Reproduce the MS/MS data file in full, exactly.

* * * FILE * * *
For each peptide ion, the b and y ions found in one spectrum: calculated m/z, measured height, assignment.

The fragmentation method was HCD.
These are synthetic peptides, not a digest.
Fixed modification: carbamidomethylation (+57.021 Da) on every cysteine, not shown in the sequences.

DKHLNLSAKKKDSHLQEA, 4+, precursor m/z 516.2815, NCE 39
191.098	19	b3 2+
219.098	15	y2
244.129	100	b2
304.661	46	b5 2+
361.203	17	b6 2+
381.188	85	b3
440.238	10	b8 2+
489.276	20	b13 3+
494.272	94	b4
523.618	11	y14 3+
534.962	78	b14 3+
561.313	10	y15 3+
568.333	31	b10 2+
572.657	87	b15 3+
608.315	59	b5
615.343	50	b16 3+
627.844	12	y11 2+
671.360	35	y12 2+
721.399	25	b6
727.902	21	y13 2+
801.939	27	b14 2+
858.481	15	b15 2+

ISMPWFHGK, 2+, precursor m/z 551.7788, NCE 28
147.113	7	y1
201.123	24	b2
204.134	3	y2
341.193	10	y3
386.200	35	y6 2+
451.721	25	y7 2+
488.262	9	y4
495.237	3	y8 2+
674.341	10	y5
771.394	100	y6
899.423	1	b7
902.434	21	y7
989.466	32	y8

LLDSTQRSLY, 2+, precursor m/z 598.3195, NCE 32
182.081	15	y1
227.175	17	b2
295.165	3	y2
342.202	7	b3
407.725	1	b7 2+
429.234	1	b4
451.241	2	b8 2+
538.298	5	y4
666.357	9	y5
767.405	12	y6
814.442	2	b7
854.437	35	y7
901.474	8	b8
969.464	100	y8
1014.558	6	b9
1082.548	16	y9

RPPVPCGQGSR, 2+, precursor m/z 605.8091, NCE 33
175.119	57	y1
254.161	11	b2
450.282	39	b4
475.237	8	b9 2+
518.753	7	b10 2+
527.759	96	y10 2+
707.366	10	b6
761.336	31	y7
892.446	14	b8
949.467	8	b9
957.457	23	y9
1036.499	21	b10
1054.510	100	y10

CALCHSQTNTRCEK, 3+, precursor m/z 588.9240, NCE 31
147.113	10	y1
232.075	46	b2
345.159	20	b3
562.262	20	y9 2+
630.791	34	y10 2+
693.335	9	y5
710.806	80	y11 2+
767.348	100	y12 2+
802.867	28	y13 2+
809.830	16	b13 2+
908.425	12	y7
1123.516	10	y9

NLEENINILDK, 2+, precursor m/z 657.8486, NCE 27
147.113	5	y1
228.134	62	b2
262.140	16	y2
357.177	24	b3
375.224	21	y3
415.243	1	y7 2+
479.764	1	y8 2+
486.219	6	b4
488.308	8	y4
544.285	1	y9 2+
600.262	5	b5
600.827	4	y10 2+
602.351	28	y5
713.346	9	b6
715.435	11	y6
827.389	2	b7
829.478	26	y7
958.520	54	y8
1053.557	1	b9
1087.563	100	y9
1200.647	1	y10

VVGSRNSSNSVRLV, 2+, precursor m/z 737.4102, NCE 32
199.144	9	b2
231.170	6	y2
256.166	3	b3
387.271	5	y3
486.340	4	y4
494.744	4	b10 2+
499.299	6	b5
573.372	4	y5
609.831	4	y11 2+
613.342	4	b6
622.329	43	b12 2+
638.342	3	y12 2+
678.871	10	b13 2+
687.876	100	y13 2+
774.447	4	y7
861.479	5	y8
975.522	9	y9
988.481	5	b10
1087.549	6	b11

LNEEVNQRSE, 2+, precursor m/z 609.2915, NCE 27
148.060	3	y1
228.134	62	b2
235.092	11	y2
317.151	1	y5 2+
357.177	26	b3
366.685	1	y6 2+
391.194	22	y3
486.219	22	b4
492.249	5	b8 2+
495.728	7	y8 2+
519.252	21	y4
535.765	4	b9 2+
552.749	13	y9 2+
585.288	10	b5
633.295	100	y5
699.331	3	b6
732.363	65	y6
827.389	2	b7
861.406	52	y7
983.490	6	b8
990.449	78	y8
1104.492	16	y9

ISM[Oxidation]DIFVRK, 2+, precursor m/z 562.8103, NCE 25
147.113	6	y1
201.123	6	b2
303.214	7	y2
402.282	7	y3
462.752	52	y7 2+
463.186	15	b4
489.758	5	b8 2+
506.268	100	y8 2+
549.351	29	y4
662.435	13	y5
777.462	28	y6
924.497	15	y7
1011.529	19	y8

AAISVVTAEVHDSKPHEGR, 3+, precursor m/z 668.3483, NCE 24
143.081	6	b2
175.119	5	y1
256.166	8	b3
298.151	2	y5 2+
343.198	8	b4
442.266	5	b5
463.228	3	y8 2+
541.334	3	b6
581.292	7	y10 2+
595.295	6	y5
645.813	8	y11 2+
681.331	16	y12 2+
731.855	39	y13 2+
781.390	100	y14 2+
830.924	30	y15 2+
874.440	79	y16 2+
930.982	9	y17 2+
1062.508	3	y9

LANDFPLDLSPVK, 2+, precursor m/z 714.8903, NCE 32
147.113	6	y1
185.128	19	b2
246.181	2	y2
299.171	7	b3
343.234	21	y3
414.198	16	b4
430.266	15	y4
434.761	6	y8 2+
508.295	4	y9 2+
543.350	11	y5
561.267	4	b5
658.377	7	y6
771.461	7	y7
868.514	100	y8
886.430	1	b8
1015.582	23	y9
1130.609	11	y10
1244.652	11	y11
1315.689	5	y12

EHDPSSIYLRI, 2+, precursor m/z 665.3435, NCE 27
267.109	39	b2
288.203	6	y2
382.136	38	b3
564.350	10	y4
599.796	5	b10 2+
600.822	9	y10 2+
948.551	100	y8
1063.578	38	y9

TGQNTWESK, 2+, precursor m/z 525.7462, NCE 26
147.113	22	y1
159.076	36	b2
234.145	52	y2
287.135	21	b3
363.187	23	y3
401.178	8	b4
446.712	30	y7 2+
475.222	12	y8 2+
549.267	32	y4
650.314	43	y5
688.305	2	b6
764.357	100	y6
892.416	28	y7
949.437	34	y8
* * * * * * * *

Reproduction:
For each peptide ion, the b and y ions found in one spectrum: calculated m/z, measured height, assignment.

The fragmentation method was HCD.
These are synthetic peptides, not a digest.
Fixed modification: carbamidomethylation (+57.021 Da) on every cysteine, not shown in the sequences.

DKHLNLSAKKKDSHLQEA, 4+, precursor m/z 516.2815, NCE 39
191.098	19	b3 2+
219.098	15	y2
244.129	100	b2
304.661	46	b5 2+
361.203	17	b6 2+
381.188	85	b3
440.238	10	b8 2+
489.276	20	b13 3+
494.272	94	b4
523.618	11	y14 3+
534.962	78	b14 3+
561.313	10	y15 3+
568.333	31	b10 2+
572.657	87	b15 3+
608.315	59	b5
615.343	50	b16 3+
627.844	12	y11 2+
671.360	35	y12 2+
721.399	25	b6
727.902	21	y13 2+
801.939	27	b14 2+
858.481	15	b15 2+

ISMPWFHGK, 2+, precursor m/z 551.7788, NCE 28
147.113	7	y1
201.123	24	b2
204.134	3	y2
341.193	10	y3
386.200	35	y6 2+
451.721	25	y7 2+
488.262	9	y4
495.237	3	y8 2+
674.341	10	y5
771.394	100	y6
899.423	1	b7
902.434	21	y7
989.466	32	y8

LLDSTQRSLY, 2+, precursor m/z 598.3195, NCE 32
182.081	15	y1
227.175	17	b2
295.165	3	y2
342.202	7	b3
407.725	1	b7 2+
429.234	1	b4
451.241	2	b8 2+
538.298	5	y4
666.357	9	y5
767.405	12	y6
814.442	2	b7
854.437	35	y7
901.474	8	b8
969.464	100	y8
1014.558	6	b9
1082.548	16	y9

RPPVPCGQGSR, 2+, precursor m/z 605.8091, NCE 33
175.119	57	y1
254.161	11	b2
450.282	39	b4
475.237	8	b9 2+
518.753	7	b10 2+
527.759	96	y10 2+
707.366	10	b6
761.336	31	y7
892.446	14	b8
949.467	8	b9
957.457	23	y9
1036.499	21	b10
1054.510	100	y10

CALCHSQTNTRCEK, 3+, precursor m/z 588.9240, NCE 31
147.113	10	y1
232.075	46	b2
345.159	20	b3
562.262	20	y9 2+
630.791	34	y10 2+
693.335	9	y5
710.806	80	y11 2+
767.348	100	y12 2+
802.867	28	y13 2+
809.830	16	b13 2+
908.425	12	y7
1123.516	10	y9

NLEENINILDK, 2+, precursor m/z 657.8486, NCE 27
147.113	5	y1
228.134	62	b2
262.140	16	y2
357.177	24	b3
375.224	21	y3
415.243	1	y7 2+
479.764	1	y8 2+
486.219	6	b4
488.308	8	y4
544.285	1	y9 2+
600.262	5	b5
600.827	4	y10 2+
602.351	28	y5
713.346	9	b6
715.435	11	y6
827.389	2	b7
829.478	26	y7
958.520	54	y8
1053.557	1	b9
1087.563	100	y9
1200.647	1	y10

VVGSRNSSNSVRLV, 2+, precursor m/z 737.4102, NCE 32
199.144	9	b2
231.170	6	y2
256.166	3	b3
387.271	5	y3
486.340	4	y4
494.744	4	b10 2+
499.299	6	b5
573.372	4	y5
609.831	4	y11 2+
613.342	4	b6
622.329	43	b12 2+
638.342	3	y12 2+
678.871	10	b13 2+
687.876	100	y13 2+
774.447	4	y7
861.479	5	y8
975.522	9	y9
988.481	5	b10
1087.549	6	b11

LNEEVNQRSE, 2+, precursor m/z 609.2915, NCE 27
148.060	3	y1
228.134	62	b2
235.092	11	y2
317.151	1	y5 2+
357.177	26	b3
366.685	1	y6 2+
391.194	22	y3
486.219	22	b4
492.249	5	b8 2+
495.728	7	y8 2+
519.252	21	y4
535.765	4	b9 2+
552.749	13	y9 2+
585.288	10	b5
633.295	100	y5
699.331	3	b6
732.363	65	y6
827.389	2	b7
861.406	52	y7
983.490	6	b8
990.449	78	y8
1104.492	16	y9

ISM[Oxidation]DIFVRK, 2+, precursor m/z 562.8103, NCE 25
147.113	6	y1
201.123	6	b2
303.214	7	y2
402.282	7	y3
462.752	52	y7 2+
463.186	15	b4
489.758	5	b8 2+
506.268	100	y8 2+
549.351	29	y4
662.435	13	y5
777.462	28	y6
924.497	15	y7
1011.529	19	y8

AAISVVTAEVHDSKPHEGR, 3+, precursor m/z 668.3483, NCE 24
143.081	6	b2
175.119	5	y1
256.166	8	b3
298.151	2	y5 2+
343.198	8	b4
442.266	5	b5
463.228	3	y8 2+
541.334	3	b6
581.292	7	y10 2+
595.295	6	y5
645.813	8	y11 2+
681.331	16	y12 2+
731.855	39	y13 2+
781.390	100	y14 2+
830.924	30	y15 2+
874.440	79	y16 2+
930.982	9	y17 2+
1062.508	3	y9

LANDFPLDLSPVK, 2+, precursor m/z 714.8903, NCE 32
147.113	6	y1
185.128	19	b2
246.181	2	y2
299.171	7	b3
343.234	21	y3
414.198	16	b4
430.266	15	y4
434.761	6	y8 2+
508.295	4	y9 2+
543.350	11	y5
561.267	4	b5
658.377	7	y6
771.461	7	y7
868.514	100	y8
886.430	1	b8
1015.582	23	y9
1130.609	11	y10
1244.652	11	y11
1315.689	5	y12

EHDPSSIYLRI, 2+, precursor m/z 665.3435, NCE 27
267.109	39	b2
288.203	6	y2
382.136	38	b3
564.350	10	y4
599.796	5	b10 2+
600.822	9	y10 2+
948.551	100	y8
1063.578	38	y9

TGQNTWESK, 2+, precursor m/z 525.7462, NCE 26
147.113	22	y1
159.076	36	b2
234.145	52	y2
287.135	21	b3
363.187	23	y3
401.178	8	b4
446.712	30	y7 2+
475.222	12	y8 2+
549.267	32	y4
650.314	43	y5
688.305	2	b6
764.357	100	y6
892.416	28	y7
949.437	34	y8